Article: article from journal or magazin.
Evidence that Smith-McCort dysplasia and Dyggve-Melchior-Clausen dysplasia are allelic disorders that result from mutations in a gene on chromosome 18q12.
American Journal of Human Genetics
Publication types: Journal Article ; Research Support, U.S. Gov't, P.H.S. Publication Status: ppublish
Smith-McCort dysplasia is a rare autosomal recessive osteochondrodysplasia characterized by short limbs and a short trunk with a barrel-shaped chest. The radiographic phenotype includes platyspondyly, generalized abnormalities of the epiphyses and metaphyses, and a distinctive lacy appearance of the iliac crest. We performed a genomewide scan in a consanguineous family from Guam and found evidence of linkage to loci on chromosome 18q12. Analysis of a second, smaller family was also consistent with linkage to this region, producing a maximum combined two-point LOD score of 3.04 at a recombination fraction of 0 for the marker at locus D18S450. A 10.7-cM region containing the disease gene was defined by recombination events in two affected individuals in the larger family. Furthermore, all affected children in the larger family were homozygous for a subset of marker loci within this region, defining a 1.5-cM interval likely to contain the defective gene. Analysis of three small, unrelated families with Dyggve-Melchior-Clausen syndrome, a radiographically identical disorder with the additional clinical finding of mental retardation, provided evidence of linkage to the same region, a result consistent with the hypothesis that the two disorders are allelic.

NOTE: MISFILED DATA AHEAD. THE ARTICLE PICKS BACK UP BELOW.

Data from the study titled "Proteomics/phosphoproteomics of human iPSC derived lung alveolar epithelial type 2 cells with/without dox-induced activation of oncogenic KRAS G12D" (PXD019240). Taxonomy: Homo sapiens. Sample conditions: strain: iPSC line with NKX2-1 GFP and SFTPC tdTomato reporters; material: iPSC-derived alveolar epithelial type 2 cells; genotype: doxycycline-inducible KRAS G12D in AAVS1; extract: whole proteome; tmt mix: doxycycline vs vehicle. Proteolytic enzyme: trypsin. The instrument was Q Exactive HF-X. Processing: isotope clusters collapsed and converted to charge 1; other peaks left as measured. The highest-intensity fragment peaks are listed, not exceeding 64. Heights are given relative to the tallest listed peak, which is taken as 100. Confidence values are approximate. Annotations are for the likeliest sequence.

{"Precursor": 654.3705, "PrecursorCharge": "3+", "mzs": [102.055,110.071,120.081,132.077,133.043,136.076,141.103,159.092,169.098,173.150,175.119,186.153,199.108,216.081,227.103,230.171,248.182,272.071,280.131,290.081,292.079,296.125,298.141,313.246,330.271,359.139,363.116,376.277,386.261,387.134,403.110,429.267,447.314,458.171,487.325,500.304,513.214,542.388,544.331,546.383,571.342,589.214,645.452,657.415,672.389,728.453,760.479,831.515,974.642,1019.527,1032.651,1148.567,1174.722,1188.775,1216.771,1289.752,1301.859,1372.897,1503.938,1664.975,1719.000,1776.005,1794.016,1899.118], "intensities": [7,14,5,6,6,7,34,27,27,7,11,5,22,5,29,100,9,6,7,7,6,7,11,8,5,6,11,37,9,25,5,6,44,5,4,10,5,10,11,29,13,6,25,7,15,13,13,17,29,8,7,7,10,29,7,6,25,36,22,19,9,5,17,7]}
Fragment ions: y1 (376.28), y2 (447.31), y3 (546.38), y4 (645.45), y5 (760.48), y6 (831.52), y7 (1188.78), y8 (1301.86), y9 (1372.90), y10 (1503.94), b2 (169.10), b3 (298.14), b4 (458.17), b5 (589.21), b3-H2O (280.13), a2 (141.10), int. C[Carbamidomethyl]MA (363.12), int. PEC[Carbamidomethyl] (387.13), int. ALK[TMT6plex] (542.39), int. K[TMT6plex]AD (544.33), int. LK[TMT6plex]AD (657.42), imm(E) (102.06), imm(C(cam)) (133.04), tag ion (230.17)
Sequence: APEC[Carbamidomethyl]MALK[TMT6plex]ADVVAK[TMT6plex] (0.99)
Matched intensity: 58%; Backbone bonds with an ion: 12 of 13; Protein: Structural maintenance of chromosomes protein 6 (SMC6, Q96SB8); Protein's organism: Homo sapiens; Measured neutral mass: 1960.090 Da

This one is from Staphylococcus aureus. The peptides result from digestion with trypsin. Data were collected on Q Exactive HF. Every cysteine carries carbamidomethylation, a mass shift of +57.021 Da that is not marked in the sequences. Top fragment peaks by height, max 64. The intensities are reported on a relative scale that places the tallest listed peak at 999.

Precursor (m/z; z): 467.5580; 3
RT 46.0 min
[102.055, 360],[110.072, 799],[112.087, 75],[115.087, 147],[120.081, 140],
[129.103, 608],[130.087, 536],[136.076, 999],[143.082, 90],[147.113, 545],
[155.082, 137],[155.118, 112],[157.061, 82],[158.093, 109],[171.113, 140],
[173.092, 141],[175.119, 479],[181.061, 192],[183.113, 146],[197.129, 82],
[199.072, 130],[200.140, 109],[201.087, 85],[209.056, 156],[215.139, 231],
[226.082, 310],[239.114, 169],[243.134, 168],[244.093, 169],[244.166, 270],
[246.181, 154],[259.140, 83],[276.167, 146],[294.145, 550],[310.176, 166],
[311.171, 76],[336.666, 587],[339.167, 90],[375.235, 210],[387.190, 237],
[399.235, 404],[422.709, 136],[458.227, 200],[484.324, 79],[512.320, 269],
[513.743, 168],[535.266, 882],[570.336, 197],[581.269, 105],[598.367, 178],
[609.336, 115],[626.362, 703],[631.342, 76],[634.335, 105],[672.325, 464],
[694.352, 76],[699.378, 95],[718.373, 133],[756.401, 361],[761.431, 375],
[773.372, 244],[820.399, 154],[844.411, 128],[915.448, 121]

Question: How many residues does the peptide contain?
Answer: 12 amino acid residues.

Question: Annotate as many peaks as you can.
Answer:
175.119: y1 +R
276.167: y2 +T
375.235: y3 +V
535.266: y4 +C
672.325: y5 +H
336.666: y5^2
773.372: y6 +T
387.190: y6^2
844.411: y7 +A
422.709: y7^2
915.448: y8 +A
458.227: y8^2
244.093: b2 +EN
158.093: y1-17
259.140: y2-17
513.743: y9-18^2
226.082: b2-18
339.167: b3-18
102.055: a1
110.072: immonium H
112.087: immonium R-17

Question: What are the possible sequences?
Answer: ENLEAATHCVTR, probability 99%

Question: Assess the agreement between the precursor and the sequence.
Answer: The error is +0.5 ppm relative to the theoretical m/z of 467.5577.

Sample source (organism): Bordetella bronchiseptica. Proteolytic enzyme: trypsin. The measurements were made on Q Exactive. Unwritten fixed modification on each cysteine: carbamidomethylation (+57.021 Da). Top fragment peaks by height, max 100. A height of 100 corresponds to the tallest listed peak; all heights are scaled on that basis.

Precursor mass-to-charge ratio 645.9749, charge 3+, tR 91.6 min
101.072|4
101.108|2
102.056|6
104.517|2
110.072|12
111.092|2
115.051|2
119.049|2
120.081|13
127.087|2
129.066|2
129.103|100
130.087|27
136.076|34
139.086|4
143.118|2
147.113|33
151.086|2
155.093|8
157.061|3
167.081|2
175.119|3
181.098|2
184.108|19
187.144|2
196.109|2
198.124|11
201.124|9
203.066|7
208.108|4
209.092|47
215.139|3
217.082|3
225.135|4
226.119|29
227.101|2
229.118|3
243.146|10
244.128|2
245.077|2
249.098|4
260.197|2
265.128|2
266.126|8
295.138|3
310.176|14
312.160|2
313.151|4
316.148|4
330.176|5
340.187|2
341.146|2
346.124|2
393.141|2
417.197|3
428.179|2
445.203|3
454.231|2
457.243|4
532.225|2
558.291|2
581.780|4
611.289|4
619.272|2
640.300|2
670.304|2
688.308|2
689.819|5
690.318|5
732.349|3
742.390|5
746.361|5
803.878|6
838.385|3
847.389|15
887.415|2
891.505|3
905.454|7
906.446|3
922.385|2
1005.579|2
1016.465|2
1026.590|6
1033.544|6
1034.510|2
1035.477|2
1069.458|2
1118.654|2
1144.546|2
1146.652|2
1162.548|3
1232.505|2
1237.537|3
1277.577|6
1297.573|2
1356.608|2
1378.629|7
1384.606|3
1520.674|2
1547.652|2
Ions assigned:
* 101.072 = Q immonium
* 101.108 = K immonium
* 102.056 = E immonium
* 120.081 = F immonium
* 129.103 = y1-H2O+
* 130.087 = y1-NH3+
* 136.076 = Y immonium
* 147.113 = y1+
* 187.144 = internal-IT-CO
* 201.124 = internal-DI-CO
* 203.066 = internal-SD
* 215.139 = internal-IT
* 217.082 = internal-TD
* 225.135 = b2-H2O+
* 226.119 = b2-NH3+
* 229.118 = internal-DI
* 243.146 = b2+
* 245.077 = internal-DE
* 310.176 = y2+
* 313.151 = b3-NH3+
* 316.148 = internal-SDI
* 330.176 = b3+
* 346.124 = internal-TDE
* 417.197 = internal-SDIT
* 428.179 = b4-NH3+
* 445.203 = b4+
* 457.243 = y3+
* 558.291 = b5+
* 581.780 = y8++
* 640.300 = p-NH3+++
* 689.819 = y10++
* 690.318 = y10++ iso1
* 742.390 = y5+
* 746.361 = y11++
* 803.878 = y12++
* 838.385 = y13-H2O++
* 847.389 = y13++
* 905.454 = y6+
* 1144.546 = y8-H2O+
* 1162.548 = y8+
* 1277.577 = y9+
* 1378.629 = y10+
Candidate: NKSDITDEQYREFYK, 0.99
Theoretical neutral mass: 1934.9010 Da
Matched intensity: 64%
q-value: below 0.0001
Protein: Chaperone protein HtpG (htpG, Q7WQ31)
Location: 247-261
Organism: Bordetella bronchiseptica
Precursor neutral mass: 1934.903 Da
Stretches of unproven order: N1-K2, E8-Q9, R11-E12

Alleles, Chromosome Mapping, Chromosomes, Human, Pair 18, Female, Humans, Male, Mutation, Osteochondrodysplasias/genetics, Pedigree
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